A 67-year-old man was admitted to our hospital because of worsening of exertional dyspnea over two years. The patient was short in stature: height, 147 cm (<2 standard deviations); his body weight was 43 kg. Abnormal facial features and thoracic deformities were absent. Jugular vein distension, hepatomegaly, and leg edema were not noted. A grade 3, low-pitched, systolic murmur was heard at the third intercostal space along the left sternal border. His blood pressure was 146/93 mmHg.
Electrocardiography revealed tall R waves and deep S waves in leads V1-5 and ST depression and T-wave inversion in leads V3-6, indicating biventricular hypertrophy (1). Chest radiography revealed a cardiothoracic ratio of 58%, prominence of the main pulmonary artery, and dilatation of the left pulmonary artery. No pleural effusion was detected. Transthoracic two-dimensional echocardiography revealed severe and concentric left ventricular hypertrophy: the septal wall thickness was 14 mm (normal: <11 mm) and the posterior wall thickness was 12 mm (normal: <11 mm); right ventricular hypertrophy: the basal wall thickness was 6 mm (normal: <4 mm); and moderate pericardial effusion (Figure 1A). Doppler echocardiography revealed an estimated peak pressure gradient of 69 mmHg between the right ventricle and the pulmonary artery. Three-dimensional-rendered computed tomography (CT) images revealed the absence of the circumflex coronary artery (Figure 1B, arrow) and high take-off of the right coronary: the right coronary artery ostium was located approximately 15 mm above the right sinus of Valsalva (Figure 1B), and aneurysmal dilatation of the main pulmonary artery was seen (Figure 1C). Contrast-enhanced cine CT demonstrated aneurysmal dilatation of the main pulmonary artery, measuring 45 mm (Figure 1D); pulmonary subvalvular narrowing (Figure 1D, arrow); and moderate pericardial effusion (Figure 1D, asterisks). Contrast-enhanced CT revealed a quadricuspid pulmonary valve (QCPV) with normal coaptation on closing during diastole and without restriction on opening during systole (Figure 1E). Cardiac catheterization revealed right ventricular hypertension and a systolic pressure gradient of 55 mmHg between the right ventricle and the pulmonary artery: right ventricular pressure of 93/12 mmHg and pulmonary artery pressure of 38/21 mmHg. His pulmonary capillary wedge pressure was 8 mmHg and cardiac output was 4.5 L/min. No intracardiac shunt was detected by blood oximetry sampling. Right atrial angiography revealed stenosis at the infundibulum of the right ventricle (Figure 2A, arrow) and hypertrophy of the right ventricle (Figure 2A), and left ventriculography revealed concentric hypertrophy (Figure 2B). Selective coronary angiography, as well as CT, revealed an absent left circumflex artery and a high take-off right coronary artery. No chromosomal abnormalities were detected by G-banding analysis. The patient did not provide consent for a gene analysis. Because the patient refused to undergo surgery, he was recommended to undergo beta-blocker therapy for ventricular hypertrophy associated with hyperdynamic systolic function during regular follow-up visits and has not shown worsening symptoms for 2 years.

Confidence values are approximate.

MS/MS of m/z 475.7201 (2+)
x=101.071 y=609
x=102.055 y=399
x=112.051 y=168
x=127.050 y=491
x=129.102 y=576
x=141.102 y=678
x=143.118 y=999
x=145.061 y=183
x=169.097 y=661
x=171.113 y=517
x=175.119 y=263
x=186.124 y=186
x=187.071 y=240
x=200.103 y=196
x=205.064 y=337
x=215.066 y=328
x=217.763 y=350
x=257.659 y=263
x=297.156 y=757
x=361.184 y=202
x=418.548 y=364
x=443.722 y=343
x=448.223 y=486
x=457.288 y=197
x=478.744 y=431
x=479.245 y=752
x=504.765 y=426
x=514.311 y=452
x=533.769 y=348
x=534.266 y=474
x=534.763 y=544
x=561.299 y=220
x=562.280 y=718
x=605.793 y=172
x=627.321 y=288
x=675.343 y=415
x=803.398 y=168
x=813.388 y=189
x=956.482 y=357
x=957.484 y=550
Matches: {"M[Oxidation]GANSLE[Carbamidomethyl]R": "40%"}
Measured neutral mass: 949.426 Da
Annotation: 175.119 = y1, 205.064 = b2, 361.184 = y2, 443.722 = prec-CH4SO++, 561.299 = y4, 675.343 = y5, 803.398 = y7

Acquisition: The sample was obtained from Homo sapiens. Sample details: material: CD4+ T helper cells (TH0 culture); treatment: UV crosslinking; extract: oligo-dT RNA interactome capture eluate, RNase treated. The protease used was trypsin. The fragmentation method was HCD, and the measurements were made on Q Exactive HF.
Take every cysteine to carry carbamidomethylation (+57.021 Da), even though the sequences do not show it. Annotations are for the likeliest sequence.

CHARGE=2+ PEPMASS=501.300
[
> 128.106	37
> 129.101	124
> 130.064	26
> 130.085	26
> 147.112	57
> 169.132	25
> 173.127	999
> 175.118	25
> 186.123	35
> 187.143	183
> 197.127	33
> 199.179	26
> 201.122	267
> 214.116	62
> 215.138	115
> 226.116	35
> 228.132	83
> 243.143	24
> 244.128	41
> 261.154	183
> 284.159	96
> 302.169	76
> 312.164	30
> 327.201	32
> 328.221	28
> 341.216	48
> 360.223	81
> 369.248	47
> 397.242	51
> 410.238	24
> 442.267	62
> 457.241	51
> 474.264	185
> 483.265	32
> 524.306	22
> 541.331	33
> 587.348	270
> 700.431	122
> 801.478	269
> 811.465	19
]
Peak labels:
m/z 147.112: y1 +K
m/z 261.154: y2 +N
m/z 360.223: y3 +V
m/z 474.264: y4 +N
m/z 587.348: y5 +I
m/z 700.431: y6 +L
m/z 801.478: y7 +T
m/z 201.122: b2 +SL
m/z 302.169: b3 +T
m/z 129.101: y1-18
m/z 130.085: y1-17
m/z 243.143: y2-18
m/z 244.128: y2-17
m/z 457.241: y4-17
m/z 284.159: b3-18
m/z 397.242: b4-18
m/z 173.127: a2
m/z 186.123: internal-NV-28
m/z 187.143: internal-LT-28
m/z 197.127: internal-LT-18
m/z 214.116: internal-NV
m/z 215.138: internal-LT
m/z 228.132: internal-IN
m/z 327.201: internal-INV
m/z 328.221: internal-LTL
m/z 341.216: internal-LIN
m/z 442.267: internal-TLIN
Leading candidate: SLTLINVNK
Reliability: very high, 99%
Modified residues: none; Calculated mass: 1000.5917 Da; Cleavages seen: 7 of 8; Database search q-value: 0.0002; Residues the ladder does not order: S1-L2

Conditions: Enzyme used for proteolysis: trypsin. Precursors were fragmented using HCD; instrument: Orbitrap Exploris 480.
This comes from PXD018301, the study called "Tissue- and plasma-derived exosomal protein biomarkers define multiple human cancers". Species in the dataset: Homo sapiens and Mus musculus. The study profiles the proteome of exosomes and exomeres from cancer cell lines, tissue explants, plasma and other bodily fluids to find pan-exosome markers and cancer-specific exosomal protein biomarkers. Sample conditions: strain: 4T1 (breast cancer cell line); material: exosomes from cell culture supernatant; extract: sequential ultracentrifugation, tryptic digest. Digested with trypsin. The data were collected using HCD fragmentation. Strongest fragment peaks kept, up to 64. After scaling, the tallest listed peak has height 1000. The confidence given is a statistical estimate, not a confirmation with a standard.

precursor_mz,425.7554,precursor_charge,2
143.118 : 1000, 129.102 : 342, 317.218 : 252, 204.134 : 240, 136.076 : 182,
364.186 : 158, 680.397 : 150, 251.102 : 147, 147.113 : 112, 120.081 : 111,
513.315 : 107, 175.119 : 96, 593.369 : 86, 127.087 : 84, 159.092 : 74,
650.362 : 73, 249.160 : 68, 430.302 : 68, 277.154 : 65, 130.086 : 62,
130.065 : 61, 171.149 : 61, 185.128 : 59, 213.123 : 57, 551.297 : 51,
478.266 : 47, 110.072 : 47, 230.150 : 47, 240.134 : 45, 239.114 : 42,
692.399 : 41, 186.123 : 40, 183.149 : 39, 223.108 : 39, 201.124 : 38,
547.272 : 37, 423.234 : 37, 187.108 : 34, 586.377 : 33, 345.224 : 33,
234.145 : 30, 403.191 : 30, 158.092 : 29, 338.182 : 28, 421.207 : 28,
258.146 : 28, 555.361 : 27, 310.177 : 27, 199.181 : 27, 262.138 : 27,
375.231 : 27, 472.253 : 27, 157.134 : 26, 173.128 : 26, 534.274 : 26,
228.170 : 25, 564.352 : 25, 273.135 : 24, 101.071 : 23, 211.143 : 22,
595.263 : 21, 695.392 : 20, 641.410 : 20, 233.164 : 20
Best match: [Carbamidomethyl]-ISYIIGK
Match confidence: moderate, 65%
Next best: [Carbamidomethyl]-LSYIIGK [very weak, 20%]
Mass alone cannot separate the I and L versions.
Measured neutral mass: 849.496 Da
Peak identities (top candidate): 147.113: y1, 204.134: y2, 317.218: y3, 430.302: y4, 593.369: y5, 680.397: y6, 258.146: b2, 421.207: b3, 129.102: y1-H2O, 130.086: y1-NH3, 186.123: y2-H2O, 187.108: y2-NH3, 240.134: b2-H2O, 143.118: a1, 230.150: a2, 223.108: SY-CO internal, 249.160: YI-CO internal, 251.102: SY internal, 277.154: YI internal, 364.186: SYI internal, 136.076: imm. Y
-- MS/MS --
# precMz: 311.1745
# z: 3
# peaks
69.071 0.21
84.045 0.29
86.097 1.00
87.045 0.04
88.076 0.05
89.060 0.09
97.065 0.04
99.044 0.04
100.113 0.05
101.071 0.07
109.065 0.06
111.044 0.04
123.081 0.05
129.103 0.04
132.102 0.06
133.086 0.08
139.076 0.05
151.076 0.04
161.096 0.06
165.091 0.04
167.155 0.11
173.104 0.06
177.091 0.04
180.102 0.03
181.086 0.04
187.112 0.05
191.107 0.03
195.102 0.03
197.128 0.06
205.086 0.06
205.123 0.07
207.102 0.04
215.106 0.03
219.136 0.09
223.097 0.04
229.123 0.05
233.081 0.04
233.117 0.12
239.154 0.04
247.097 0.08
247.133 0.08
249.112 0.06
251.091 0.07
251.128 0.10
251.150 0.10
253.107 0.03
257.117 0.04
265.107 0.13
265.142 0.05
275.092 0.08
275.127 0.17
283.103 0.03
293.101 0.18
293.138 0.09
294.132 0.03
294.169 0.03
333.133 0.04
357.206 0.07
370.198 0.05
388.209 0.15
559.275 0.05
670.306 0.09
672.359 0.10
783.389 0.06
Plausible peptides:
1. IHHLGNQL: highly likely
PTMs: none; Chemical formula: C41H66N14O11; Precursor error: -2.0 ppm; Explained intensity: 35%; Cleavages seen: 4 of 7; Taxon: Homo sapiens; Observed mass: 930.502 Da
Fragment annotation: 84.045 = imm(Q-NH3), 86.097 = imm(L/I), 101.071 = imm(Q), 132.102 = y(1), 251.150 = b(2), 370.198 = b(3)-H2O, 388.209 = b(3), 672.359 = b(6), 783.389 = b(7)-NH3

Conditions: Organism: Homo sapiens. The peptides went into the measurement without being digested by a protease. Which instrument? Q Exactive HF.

QCPV is a rare congenital anomaly in the general population (2), and infundibular pulmonary stenosis is also uncommon. In the present case, infundibular narrowing might have been caused by right ventricular fibromuscular hypertrophy below the pulmonary valve. Because no restrictions in pulmonary valve opening were observed on CT findings, aneurysmal dilatation of the main pulmonary trunk was explained as poststenotic dilatation caused by infundibular stenosis.
Coexistence of various cardiac malformations (QCPV, infundibular stenosis, coronary anomalies) and extra-cardiac anomalies (short stature) may be related to a genetic syndrome (3-5). Genetic syndromes encompass diverse clinical features including short stature; characteristic facial dysmorphism; thorax deformity; and cardiac anomalies, such as atrial septal defect, ventricular septal defect, aortic stenosis, bicuspid aortic valve, pulmonary stenosis, and hypertrophic cardiomyopathy (3). For example, the Noonan syndrome (RAS/MAPK syndrome) is associated with short stature, hypertelorism, pulmonary valve stenosis, and hypertrophic cardiomyopathy (4,6). On the other hand, hypertrophic cardiomyopathy can be complicated by pericardial effusion (7). In this case, hypertrophic cardiomyopathy presenting with biventricular hypertrophy associated with pericardial effusion may be a manifestation of a genetic syndrome. To our knowledge, the coexistence of five conditions, namely QCPV, infundibular pulmonary stenosis, coronary anomalies, biventricular hypertrophy, and short stature, has not been previously reported.
The authors thank Dr. Takeshi Yamashita, Dr. Wakana Takahashi, Dr, Saori Munemoto, Dr. Ryoichi Murata, Dr. Tsutomu Saga, and Dr. Mikio Ueda for their support and advice.
Conflicts of Interest: The authors have no conflicts of interest to declare.
Ethical Statement: The authors are accountable for all aspects of the work in ensuring that questions related to the accuracy or integrity of any part of the work are appropriately investigated and resolved. Written informed consent was obtained from the patient for publication of this manuscript and any accompanying images.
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Cite this article as: Mori K, Yagi M, Shimojima M, Maekawa N, Kuroda E, Takamura M, Yamagishi M. Coexistence of multiple congenital anomalies: quadricuspid pulmonary valve, infundibular pulmonary stenosis, coronary artery anomaly, biventricular hypertrophy, and short stature. J Xiangya Med 2020;5:8.